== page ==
Sassbert: always be careful
ArtLung: i was being so careful, i would go down into the little dev directories
ArtLung: seeing i had not left anything important
ArtLung: then cd –
ArtLung: and up in my history, and NOOOOOOOOOOOO!
ArtLung: maybe i should have a thinger to automagically remove any rm command from my .bash_history
Sassbert: maybe you should be more careful!!!
Sassbert: you could write a shell script to remove grep and remove rm from your history but that seems like a waste of time
ArtLung: *bows head*
ArtLung: “yes, i know”
Sassbert: you can do this though
Sassbert: alias rm to rm -i
Sassbert: then, it will always prompt you
ArtLung: make it interactive
ArtLung: that’s a good idea
Sassbert: it’s easy enough in your startup script
Sassbert: its probably a good idea
ArtLung: *adding to my to do list*
The Earth is degenerating these days. Bribery and corruption abound. Children no longer mind their parents, every man wants to write a book, and it is evident that the end of the world is fast approaching.
– Assyrian stone tablet, c. 2800 B.C.
I don’t have an original source, but it’s all over the net. Anyone have an original source?
So today is starting well. The goal in life is to improve each day I think, and today is a success on that basis.
So now, Leah’s kids and my sister and her boyfriend and also my parents are here. It’s going to be a mega-Thanksgiving, and I’m a bit nervous about it, but I have found that bringing people together who I love usually works out better than I could ever anticipate.
The dead iBook has been willed to Leah’s eldest. Leah and Allie are working on a killer relish tray. We’re all taking our showers and making ready to head over to see my family. It’s gonna be a good day.
Now it’s a mini-air hockey game with the other two kids. And of course blogging. Got to relentlessly take my own pulse for my own feelings and thoughts.
I’ve gotten a lot of questions about my newfound “religion” or “spirituality” and about attending church. It’s an evolving thing, and I’m not sure what to say about it other than it’s still very personal for me. I’m still hesitant to say much more with any more than a select set of personages. That just feels right for the time being.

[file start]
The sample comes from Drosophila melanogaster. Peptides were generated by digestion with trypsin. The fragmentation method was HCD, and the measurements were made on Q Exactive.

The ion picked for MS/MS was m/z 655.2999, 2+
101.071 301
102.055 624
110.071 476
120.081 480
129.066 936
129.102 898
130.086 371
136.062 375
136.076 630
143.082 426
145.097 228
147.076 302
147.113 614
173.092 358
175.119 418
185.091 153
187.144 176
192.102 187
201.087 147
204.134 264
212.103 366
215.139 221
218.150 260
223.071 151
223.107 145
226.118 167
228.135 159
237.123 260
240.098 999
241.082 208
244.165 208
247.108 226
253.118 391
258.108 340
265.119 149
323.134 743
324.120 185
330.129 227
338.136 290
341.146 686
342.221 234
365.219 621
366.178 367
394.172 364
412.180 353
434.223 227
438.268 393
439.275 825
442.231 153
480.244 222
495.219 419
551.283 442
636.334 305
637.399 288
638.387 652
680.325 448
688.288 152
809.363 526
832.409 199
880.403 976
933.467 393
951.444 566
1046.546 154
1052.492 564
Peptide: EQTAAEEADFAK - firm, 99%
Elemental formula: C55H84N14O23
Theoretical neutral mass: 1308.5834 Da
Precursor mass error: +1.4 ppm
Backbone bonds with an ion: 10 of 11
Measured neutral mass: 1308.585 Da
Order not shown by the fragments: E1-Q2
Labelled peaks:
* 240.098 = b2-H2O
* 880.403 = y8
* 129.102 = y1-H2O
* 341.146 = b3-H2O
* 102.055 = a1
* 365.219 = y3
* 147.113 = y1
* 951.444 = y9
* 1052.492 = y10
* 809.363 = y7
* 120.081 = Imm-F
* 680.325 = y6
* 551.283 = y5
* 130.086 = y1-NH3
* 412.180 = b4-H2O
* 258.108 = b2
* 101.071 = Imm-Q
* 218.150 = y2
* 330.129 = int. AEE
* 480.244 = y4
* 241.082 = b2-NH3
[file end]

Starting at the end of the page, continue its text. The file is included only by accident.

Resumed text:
On that note, I wish all of you (in or out of my beloved United States) a Wondrous and Happy Thanksgiving.
2. The first day of the week, Sunday, observed as the day of rest and worship by most Christians.
Rest, worship, and contemplation, I hope. In some religions one does no work. From ou.org:
On Shabbat, the Jew withdraws from the performance of “Melachah.” All categories of “Melachah” represent purposeful, creative interactions with nature. In the case of Man, this refers to his interaction with his environment, whereby he exerts mastery and control over nature, as in fact he was commanded to do by G-d. Our purpose in this is to express our belief and to testify that G-d is the Creator of the Universe, and is the source, on an ongoing basis, of all creative forces within it.
Note in the text that there is a specific reference to this word “God”, but the middle letter is masked. Rather as one would mask a word that is odious. But instead, this masking is intended to be one of reverence and respect. The distinction is interesting to me.
Once again I attended mass this Sunday. I have no idea where this is leading me, but it feels right, and produces the kind of feelings of relief, unease, and humility that I enjoy. I remain a Freethinker, and I have no idea where the capital “T” Truth lies with regard to spirituality, but retracing the steps I took when I was younger feels right for now.
The church I attended today is in my neighborhood, predominantly Spanish. So today I’m looking and reviewing these: Spanish Christian Prayers of the Rosary. At one time I actually knew several prayers of the Catholic Church in Spanish.
Lately, I’m rusty.
So, time passes. But man, I really like this phrase from ou.org: The Shabbat is that one day out of seven that was charged with holiness, by the holy Creator of time.
The non-specificity of that phrase: “the holy Creator of time” is really interesting to me. “Creator” is a much better and less loaded phrase than “God” or “god” or “G-d” — whose invocation is so ubiquitous as to be uttered all the time. “Oh my god” is so common a phrase, and in repetition, perhaps the meaning, and interpretability of the phrase, and the word, begins to mean nothing.
This journey continues.
The crew, which is to say Leah, her kids, and me, are headed to the swap meet today: some commerce. We’re also going to do laundry: work. These are in violation of the Sabbath by some interpretations. However, there are times when the constraints of time and our own wants alter the timing of things.
Let me be clear, I’m not feeling “guilt” for a violation of what should be the “holiness” of this day, just pondering the requirement that we take a day to reflect, and do nothing else on that day.
It seems an impracticality, given the structure of the world I live in.
My folks and sister and her boyfriend left yesterday for back East. It was wonderful to have them visiting. Joyous even. I miss them already. However (ha!) the impracticalities of time and space make it hard for me to see them more than a few days a year.
Today feels like a good day.